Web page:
Vesa Väätänen (2019) Investigating the particularities of regionalization: contested state–federal relations and the politics of Alaska’s Arctic Policy, Geografiska Annaler: Series B, Human Geography, 101:3, 171-186, DOI: 10.1080/04353684.2019.1616510
Investigating the particularities of regionalization : contested state–federal relations and the politics of Alaska’s Arctic Policy
1Geography Research Unit, University of Oulu, Oulu, Finland
|Online Access:||PDF Full Text (PDF, 0.7 MB)|
|Persistent link:|| http://urn.fi/urn:nbn:fi-fe202001233191
John Wiley & Sons,
|Publish Date:|| 2020-05-17
This paper focuses on the particularities of a regionalization process by investigating how a supranational region emerges as a context of, and tool for, political contestation regarding power relations between a sub-national and national government. This is done through an empirical case study of the Arctic Policy of the State of Alaska. The analysis shows how the contested relationship between state and federal governments became re-contextualized in relation to the Arctic due to a newfound federal attention on the region. This culminated in how the Arctic region is perceived within the ‘Alaskan’ and federal contexts. Additionally, the case study shows that by attempting to transform how the Arctic is perceived within, and enacted through, the policies of the federal government, state actors in Alaska have sought to utilize federal attention on the region and exert an influence on federal policies that affect Alaska. This, in turn, has potential implications for the overall regionalization process of the Arctic itself. The paper contends that rather than de-constructing regionalization processes as wholes, by focusing on the particularities of these processes we can better understand the politics at play. This concurrently helps to illuminate how such politics may affect the trajectory of regionalization itself.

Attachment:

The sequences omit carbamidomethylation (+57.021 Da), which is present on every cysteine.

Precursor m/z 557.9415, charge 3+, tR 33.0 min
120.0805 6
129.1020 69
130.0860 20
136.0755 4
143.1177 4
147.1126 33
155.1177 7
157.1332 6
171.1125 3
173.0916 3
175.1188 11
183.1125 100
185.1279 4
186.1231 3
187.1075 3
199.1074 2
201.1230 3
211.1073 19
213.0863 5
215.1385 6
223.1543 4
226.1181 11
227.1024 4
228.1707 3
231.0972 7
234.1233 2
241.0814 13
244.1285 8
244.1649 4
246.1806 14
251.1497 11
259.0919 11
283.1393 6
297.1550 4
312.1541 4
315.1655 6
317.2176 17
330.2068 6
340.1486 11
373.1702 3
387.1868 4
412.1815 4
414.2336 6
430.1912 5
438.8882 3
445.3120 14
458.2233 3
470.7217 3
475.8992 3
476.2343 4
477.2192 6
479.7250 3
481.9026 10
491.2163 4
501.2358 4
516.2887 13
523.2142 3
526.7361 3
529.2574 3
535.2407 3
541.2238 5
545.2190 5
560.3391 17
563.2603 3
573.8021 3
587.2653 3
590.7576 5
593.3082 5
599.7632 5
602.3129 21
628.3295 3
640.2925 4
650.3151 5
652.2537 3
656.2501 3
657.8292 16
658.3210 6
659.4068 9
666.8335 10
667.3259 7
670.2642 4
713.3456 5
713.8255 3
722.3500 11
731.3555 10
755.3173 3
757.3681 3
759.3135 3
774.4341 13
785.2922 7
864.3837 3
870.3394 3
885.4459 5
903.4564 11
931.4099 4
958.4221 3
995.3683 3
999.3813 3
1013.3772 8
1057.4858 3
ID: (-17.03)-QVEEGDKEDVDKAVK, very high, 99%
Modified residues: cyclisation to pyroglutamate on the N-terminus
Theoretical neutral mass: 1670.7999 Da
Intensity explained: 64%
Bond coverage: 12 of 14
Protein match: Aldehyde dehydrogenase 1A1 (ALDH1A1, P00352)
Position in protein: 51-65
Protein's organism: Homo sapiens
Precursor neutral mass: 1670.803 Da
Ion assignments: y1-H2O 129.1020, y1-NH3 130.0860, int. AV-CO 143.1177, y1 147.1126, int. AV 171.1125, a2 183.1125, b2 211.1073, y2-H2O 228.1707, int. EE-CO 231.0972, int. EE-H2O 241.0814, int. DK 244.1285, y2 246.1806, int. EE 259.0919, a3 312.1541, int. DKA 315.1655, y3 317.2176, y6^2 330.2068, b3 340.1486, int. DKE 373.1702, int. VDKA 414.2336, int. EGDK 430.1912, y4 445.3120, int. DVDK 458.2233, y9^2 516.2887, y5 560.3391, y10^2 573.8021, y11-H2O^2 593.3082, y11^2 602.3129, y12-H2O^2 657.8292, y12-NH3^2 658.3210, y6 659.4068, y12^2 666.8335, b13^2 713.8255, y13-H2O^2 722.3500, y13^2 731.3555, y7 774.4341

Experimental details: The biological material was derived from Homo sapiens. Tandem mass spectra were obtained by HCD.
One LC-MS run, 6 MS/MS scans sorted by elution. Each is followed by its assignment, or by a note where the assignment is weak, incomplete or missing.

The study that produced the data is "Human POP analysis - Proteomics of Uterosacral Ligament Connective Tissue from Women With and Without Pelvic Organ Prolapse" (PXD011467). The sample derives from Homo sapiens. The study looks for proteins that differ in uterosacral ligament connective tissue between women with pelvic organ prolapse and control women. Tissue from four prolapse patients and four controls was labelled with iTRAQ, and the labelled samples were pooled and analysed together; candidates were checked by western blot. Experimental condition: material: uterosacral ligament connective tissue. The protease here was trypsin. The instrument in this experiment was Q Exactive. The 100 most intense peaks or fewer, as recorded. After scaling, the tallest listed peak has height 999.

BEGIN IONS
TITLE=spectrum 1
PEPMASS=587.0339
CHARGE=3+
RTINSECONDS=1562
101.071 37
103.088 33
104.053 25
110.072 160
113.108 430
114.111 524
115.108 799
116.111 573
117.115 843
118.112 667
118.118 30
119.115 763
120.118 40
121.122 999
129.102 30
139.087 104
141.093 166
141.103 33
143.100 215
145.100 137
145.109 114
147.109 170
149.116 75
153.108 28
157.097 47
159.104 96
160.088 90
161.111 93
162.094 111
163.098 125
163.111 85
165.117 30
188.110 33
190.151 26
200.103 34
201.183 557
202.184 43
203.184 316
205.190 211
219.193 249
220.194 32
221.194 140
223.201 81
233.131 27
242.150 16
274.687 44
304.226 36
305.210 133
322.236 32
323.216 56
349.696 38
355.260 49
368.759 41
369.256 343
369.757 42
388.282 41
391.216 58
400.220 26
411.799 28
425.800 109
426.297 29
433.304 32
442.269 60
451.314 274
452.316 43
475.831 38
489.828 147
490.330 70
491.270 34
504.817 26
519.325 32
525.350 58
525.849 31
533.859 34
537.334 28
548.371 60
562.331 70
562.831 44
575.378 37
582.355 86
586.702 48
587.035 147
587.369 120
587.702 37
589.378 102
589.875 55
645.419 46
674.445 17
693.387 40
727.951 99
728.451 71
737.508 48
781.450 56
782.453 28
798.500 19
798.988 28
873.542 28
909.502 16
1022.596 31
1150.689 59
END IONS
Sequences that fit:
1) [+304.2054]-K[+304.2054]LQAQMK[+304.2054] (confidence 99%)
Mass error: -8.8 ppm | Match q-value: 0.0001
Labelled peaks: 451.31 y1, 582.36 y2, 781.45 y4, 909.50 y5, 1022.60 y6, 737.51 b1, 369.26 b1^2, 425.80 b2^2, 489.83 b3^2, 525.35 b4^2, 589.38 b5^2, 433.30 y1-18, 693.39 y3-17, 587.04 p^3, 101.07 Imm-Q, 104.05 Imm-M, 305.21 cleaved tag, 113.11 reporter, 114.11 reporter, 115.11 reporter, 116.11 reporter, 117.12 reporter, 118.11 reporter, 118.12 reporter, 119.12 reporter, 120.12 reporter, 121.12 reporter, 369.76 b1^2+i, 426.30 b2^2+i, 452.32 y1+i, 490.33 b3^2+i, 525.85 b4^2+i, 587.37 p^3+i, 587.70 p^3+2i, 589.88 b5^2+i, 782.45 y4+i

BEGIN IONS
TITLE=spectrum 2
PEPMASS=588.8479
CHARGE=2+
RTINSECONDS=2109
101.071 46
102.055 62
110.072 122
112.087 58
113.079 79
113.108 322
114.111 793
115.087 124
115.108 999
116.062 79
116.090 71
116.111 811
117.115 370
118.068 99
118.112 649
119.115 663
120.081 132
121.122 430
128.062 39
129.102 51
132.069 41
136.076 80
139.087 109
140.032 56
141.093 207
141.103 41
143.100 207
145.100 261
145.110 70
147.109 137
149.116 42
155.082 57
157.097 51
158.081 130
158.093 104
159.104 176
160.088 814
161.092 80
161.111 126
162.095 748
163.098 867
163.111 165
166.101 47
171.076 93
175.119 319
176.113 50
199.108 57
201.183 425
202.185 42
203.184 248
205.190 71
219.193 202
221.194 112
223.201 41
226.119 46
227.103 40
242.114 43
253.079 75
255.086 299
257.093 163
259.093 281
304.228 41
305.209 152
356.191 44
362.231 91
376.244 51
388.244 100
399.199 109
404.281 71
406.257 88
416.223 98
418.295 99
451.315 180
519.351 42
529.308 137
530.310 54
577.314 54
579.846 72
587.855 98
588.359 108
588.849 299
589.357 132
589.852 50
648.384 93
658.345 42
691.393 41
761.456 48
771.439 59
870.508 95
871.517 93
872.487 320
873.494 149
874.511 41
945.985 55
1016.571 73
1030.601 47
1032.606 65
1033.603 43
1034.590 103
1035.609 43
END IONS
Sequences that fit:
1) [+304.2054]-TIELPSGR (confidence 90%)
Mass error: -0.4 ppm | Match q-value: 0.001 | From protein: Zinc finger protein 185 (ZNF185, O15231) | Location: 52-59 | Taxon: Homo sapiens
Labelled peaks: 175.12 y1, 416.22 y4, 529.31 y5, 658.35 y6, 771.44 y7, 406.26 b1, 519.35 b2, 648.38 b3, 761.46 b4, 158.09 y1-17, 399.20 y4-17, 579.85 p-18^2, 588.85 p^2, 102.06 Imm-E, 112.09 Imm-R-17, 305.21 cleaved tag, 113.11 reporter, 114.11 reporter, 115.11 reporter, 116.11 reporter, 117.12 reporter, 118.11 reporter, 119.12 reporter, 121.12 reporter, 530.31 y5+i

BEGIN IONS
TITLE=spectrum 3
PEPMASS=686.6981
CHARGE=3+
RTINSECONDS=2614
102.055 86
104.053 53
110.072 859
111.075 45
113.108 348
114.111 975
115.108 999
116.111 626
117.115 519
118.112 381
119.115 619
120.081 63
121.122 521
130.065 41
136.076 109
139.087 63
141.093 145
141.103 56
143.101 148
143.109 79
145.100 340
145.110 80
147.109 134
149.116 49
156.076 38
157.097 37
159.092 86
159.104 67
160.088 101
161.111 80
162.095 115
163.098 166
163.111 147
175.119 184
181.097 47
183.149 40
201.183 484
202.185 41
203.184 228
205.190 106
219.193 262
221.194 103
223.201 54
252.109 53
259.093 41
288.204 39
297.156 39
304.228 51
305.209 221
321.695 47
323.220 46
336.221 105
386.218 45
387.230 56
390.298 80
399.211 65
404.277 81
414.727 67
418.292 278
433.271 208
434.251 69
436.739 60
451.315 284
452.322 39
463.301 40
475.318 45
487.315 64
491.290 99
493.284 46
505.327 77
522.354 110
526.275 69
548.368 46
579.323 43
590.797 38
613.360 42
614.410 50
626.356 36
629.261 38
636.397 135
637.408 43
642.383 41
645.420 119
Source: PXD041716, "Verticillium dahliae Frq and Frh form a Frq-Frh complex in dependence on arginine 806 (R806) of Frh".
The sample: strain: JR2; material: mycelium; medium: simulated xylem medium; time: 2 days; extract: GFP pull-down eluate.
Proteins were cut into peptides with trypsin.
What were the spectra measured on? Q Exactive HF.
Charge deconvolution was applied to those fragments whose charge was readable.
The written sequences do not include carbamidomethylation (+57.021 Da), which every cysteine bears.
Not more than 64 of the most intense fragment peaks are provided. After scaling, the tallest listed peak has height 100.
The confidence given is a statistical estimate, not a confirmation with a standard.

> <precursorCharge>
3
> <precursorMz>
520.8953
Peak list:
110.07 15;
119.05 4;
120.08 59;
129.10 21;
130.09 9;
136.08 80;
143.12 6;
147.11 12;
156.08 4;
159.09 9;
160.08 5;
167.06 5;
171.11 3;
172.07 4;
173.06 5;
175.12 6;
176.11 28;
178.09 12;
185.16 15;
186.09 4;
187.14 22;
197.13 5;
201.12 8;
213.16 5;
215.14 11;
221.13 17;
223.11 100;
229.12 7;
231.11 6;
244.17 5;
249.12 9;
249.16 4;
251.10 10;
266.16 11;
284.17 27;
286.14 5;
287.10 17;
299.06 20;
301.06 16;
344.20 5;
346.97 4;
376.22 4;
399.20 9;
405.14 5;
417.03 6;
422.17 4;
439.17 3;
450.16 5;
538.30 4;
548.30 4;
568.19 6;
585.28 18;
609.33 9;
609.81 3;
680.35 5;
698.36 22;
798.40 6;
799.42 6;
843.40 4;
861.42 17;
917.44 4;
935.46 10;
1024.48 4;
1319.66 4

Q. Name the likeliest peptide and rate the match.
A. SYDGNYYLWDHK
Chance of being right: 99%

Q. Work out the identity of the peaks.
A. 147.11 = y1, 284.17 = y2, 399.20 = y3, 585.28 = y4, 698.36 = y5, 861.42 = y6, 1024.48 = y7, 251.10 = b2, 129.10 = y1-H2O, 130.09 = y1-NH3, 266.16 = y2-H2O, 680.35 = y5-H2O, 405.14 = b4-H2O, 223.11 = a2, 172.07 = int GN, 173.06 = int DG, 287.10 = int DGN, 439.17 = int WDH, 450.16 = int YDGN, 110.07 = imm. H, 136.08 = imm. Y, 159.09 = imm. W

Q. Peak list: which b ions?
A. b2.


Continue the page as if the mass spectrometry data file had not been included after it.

Geografiska annaler. Series B, Human geography
|Pages:||171 - 201|
|Type of Publication:||
A1 Journal article – refereed
|Field of Science:||
519 Social and economic geography
This work was supported by Emil Aaltosen Säätiö.
© 2019 Swedish Society for Anthropology and Geography. This is an Accepted Manuscript of an article published by Taylor & Francis in Geografiska Annaler: Series B, Human Geography on 17 May 2019, available online: http://www.tandfonline.com/10.1080/04353684.2019.1616510.